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Framing the Context: The History of Teacher Quality Assessment. Mary E. Diez Alverno College. The Puzzle of Teacher Quality: Two Paradigms. A Nation at Risk (1983) Credentialing Highly qualified A Nation Prepared (1986) Professionalism Highly effective.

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Framing the context the history of teacher quality assessment l.jpg

Framing the Context: The History of Teacher Quality Assessment

Mary E. Diez

Alverno College


The puzzle of teacher quality two paradigms l.jpg
The Puzzle of Teacher Quality: AssessmentTwo Paradigms

  • A Nation at Risk (1983)

    • Credentialing

    • Highly qualified

  • A Nation Prepared (1986)

    • Professionalism

    • Highly effective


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Wolf, Bixby, Glenn & Gardner (1991) Assessment

  • How do assumptions about what learning is and how to assess it make a difference in what we see as evidence?

    • The epistemology of intelligence and the culture of testing

    • The epistemology of mind and the culture of assessment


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Shepard (2000) Assessment

  • 20th century paradigm—Social efficiency curriculum, hereditarian theory of IQ, associationist and behaviorist learning theories, and scientific measurement

  • Emergent paradigm—Reformed vision of curriculum, cognitive and constructivist learning theories, and classroom assessment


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Baker (2007) Assessment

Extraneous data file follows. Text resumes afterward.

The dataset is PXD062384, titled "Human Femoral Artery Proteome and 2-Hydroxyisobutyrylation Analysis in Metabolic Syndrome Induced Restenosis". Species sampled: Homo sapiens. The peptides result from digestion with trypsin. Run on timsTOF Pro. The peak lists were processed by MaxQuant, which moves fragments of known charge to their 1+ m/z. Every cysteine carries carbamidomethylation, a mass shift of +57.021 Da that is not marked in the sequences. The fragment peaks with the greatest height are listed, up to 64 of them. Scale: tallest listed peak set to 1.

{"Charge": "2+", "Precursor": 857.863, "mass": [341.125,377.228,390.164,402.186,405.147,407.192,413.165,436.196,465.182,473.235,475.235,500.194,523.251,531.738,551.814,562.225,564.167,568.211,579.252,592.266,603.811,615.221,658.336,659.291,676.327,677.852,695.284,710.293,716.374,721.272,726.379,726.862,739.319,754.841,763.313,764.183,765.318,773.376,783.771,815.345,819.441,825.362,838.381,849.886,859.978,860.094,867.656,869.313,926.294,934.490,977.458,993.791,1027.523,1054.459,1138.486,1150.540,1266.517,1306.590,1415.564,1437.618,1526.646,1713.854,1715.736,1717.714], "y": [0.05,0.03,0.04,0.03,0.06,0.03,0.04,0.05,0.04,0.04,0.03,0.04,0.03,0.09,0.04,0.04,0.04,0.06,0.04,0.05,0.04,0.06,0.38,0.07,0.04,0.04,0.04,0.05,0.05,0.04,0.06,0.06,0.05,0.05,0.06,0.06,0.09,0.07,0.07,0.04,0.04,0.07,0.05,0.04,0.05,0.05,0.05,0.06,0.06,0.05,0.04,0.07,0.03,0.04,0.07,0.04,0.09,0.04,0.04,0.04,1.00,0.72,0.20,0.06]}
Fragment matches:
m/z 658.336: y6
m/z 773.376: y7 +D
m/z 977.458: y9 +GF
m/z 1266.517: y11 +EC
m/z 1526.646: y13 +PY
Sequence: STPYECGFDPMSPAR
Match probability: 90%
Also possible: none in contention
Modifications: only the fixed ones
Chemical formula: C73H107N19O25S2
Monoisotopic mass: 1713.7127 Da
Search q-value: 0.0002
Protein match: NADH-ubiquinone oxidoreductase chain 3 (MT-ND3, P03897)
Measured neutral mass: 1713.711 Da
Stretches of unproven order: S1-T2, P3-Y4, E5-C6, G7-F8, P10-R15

• Concerned by an “evidential disconnect between test design and learning research”

  • “. . . We must augment our usual accountability tests with other qualifications that link accountability to learning, that tap deeper individual knowledge, and that measure ability to transfer to new contexts and applications.”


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Managing Polarities Assessment

  • Epistemology of intelligence vs. mind

  • Culture of testing vs. assessment

  • Credentialing vs. professionalism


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Hallmarks of Professionalism: AssessmentThe Traditional Three

  • Specialized training and knowledge in a codified field of knowledge

  • Public recognition of autonomy and self regulation*

  • Commitment to service and altruism beyond one’s own economic welfare*

    *Teaching as a semi-profession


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Hallmarks of Professionalism: AssessmentA New Three

  • Collaborative and integrative skills in complex organizations (meaning-making, connecting, mentoring)

  • Knowing how to work in emergent social systems, like e-communities, temporary organizations like task forces and project teams (navigating and structuring)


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Our challenge with crucial social implications

Given PI 34’s vision:

  • To construct meaningful assessment of the complex performance of teaching

  • Through working in new ways as colleagues, rather than competitors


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Learning from each other with crucial social implications

  • Making our understandings explicit

  • Sharing our assessments, criteria and rubrics

  • So far--baby steps

    • Student teaching instrument

    • Graduate follow up instrument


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To continue learning, we need to with crucial social implications

  • Recognize we need to keep learning (overcome our “expert” identity)

  • Follow Carnegie: Make it public, critique it, improve it, pass it on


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Introducing Ray Pecheone with crucial social implications

  • Advocate of professionalization

    • National Board assessments

    • Connecticut BEST assessment

    • PACT assessment in California

      • 30 institutions joining together to implement a set of assessments and learn from each other’s practice and data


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